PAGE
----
By Helen Ross, PGATOUR.COM
EAST LOTHIAN, Scotland -- Ernie Els reluctantly handed the Claret Jug back to Peter Dawson, the chief executive of the R&A, on Monday prior to the defending champion's press conference in advance of the Open Championship.
The famous trophy had been "cleaned and buffed" and it was "very, very shiny," Els said, when he made the exchange outside the clubhouse at Muirfield. Of course, not as much buffing was required as when he won the Claret Jug for the first time in 2002 since "we're getting a little older," Els said with a grin.
The "juice" drunk out of the chalice over the last 12 months may have been a little different than it was after that first victory at Muirfield, too. And while Els said the last year was "maybe a little bit easier on the lid" that has to be slid back and forth with each refill, the travels over the last 12 months were similar.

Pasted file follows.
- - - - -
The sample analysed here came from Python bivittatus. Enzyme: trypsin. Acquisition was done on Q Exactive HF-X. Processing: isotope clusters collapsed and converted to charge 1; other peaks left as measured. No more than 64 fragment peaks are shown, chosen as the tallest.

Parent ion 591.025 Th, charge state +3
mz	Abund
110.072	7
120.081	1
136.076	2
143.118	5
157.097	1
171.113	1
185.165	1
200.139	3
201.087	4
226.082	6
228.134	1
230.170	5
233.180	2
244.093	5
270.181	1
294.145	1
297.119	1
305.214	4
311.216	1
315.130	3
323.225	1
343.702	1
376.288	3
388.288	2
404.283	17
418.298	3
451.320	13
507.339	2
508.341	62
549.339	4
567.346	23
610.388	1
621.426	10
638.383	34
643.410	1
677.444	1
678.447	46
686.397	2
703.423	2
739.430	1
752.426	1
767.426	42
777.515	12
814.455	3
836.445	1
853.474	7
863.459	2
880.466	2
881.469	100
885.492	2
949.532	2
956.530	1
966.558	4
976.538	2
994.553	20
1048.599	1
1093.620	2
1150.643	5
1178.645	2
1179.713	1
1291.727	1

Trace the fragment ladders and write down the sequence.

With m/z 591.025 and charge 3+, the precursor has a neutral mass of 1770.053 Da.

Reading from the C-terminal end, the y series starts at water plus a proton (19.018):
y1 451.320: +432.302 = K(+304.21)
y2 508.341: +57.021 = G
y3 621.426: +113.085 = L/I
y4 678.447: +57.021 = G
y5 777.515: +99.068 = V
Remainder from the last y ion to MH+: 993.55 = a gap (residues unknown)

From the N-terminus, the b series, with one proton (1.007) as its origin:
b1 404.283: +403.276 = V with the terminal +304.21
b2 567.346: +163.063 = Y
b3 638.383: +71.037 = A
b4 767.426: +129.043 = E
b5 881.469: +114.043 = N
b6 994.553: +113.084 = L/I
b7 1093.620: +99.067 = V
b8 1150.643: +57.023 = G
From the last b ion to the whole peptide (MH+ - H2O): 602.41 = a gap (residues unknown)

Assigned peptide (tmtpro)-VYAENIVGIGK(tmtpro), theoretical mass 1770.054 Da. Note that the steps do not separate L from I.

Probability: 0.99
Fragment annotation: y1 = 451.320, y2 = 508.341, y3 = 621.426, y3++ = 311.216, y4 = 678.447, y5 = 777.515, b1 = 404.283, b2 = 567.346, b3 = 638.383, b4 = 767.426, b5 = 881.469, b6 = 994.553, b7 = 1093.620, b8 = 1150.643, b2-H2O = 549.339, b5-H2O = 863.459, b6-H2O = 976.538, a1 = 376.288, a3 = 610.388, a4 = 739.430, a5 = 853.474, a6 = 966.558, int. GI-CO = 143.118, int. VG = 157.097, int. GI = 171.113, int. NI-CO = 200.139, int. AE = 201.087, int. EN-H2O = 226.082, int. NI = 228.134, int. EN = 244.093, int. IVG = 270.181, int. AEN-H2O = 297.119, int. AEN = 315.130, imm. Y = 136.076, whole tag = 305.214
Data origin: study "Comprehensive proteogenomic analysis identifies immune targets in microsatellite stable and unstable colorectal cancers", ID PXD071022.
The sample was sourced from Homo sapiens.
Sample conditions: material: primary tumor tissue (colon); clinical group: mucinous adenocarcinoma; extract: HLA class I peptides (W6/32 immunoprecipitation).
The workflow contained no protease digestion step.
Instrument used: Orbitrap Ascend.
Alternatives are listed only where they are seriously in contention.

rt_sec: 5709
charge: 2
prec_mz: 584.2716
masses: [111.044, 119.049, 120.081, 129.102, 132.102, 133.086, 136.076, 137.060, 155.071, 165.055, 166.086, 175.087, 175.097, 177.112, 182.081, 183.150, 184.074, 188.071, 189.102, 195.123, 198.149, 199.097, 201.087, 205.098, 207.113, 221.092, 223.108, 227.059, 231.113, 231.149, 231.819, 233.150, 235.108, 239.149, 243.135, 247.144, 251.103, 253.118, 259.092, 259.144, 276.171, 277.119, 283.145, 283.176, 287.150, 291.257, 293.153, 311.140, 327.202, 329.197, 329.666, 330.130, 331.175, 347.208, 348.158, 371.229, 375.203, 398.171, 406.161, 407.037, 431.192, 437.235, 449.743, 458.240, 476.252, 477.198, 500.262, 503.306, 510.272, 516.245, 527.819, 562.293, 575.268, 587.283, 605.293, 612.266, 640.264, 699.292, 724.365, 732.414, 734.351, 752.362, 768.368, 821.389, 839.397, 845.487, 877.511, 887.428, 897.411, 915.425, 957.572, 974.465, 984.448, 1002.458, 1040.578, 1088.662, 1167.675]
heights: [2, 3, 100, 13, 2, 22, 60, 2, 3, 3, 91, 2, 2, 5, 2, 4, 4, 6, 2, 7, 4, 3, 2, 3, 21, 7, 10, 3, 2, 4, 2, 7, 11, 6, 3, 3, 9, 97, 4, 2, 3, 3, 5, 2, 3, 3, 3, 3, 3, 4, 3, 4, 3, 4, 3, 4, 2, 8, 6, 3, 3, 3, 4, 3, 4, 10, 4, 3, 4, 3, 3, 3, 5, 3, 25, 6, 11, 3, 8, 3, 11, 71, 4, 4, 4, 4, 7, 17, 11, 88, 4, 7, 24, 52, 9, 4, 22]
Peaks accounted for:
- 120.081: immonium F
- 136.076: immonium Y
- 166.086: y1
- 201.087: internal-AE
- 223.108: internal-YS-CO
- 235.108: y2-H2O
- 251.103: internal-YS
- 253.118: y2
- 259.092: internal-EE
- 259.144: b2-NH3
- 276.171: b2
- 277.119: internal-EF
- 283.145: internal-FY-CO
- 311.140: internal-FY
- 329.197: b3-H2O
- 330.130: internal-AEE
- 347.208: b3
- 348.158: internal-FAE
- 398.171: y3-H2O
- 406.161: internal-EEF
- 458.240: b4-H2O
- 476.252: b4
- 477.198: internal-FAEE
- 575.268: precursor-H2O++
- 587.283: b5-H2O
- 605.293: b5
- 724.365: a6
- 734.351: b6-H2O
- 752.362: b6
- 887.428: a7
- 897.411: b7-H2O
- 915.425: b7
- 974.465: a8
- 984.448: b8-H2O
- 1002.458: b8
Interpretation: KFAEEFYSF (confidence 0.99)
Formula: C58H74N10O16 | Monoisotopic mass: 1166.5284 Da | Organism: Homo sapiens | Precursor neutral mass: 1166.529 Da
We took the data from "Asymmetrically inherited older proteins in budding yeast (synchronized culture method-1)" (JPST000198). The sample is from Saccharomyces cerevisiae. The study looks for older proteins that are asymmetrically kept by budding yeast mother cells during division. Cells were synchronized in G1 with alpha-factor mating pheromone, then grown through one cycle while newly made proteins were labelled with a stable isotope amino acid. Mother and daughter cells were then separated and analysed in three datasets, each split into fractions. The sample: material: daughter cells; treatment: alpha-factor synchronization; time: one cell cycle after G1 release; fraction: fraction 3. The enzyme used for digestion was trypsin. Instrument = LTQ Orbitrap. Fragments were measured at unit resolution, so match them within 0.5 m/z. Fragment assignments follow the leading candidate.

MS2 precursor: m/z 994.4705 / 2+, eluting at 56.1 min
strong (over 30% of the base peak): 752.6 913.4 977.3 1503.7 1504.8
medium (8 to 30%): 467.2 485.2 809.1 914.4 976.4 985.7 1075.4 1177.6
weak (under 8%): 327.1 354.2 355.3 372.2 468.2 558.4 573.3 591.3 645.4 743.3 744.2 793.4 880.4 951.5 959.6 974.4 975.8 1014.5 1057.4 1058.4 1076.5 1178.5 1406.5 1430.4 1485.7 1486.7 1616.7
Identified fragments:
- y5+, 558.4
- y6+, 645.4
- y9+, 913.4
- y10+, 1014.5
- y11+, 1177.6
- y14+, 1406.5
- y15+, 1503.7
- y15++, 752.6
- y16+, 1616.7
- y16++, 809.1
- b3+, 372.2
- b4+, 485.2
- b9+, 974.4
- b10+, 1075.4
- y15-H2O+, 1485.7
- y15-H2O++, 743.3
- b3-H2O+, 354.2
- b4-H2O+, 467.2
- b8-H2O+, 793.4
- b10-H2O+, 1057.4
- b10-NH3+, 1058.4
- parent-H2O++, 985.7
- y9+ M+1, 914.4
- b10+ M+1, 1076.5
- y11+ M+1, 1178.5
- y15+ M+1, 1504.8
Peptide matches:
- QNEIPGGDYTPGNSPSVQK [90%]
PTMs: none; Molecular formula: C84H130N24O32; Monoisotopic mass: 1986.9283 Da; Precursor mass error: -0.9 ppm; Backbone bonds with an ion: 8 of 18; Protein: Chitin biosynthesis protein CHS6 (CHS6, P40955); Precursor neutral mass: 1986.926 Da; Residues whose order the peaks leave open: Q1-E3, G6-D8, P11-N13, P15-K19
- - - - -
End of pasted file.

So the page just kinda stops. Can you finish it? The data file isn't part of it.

"In my case it went all around the world, just about in every part of the world, except maybe South America," the affable South African said. "But everywhere else it went with me. And taken some great photographs with it with fans and friends and family."
Els had been inducted into the World Golf Hall of Fame two months before he came from behind to beat Adam Scott at Royal Lytham & St. Annes last year. He won two U.S. Opens in his first three years on the PGA TOUR but then had to wait 10 years between the two British Open titles, the latter coming when he was 43.
"The one at Lytham felt so special. ... Walking down from the 18th tee right through to the putt that went in, my hair was just standing up," Els said. "It was the most amazing feeling I've ever had."